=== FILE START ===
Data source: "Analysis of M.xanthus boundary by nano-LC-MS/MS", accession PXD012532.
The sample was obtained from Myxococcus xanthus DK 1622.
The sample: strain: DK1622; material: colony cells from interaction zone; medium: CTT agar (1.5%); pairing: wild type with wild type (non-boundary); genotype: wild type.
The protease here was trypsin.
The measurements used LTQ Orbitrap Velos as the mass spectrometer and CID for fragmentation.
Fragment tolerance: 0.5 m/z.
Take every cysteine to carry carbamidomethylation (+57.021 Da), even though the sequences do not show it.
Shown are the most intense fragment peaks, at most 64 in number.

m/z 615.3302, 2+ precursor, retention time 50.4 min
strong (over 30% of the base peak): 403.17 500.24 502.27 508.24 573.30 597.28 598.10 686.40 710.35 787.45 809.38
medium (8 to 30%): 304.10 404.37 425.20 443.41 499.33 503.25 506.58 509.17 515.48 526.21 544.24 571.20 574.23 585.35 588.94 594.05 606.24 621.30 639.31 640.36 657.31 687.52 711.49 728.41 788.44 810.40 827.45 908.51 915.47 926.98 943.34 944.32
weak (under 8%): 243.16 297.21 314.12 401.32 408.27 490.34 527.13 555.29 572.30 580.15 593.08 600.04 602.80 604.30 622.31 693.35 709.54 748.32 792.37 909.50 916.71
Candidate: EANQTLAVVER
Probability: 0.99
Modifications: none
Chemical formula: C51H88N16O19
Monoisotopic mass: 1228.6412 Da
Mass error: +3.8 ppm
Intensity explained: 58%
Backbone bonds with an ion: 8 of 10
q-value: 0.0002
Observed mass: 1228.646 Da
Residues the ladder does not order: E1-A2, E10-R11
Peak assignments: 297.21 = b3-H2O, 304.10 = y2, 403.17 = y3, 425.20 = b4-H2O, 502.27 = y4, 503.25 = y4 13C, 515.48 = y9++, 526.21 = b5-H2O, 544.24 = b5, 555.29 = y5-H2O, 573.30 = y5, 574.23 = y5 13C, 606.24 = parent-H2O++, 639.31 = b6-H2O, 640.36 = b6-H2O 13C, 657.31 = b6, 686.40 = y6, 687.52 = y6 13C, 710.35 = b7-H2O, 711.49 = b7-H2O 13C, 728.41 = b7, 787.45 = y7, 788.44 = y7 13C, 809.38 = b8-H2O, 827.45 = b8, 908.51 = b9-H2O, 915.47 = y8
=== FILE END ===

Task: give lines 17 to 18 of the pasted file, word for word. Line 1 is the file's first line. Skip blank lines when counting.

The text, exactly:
Monoisotopic mass: 1228.6412 Da
Mass error: +3.8 ppm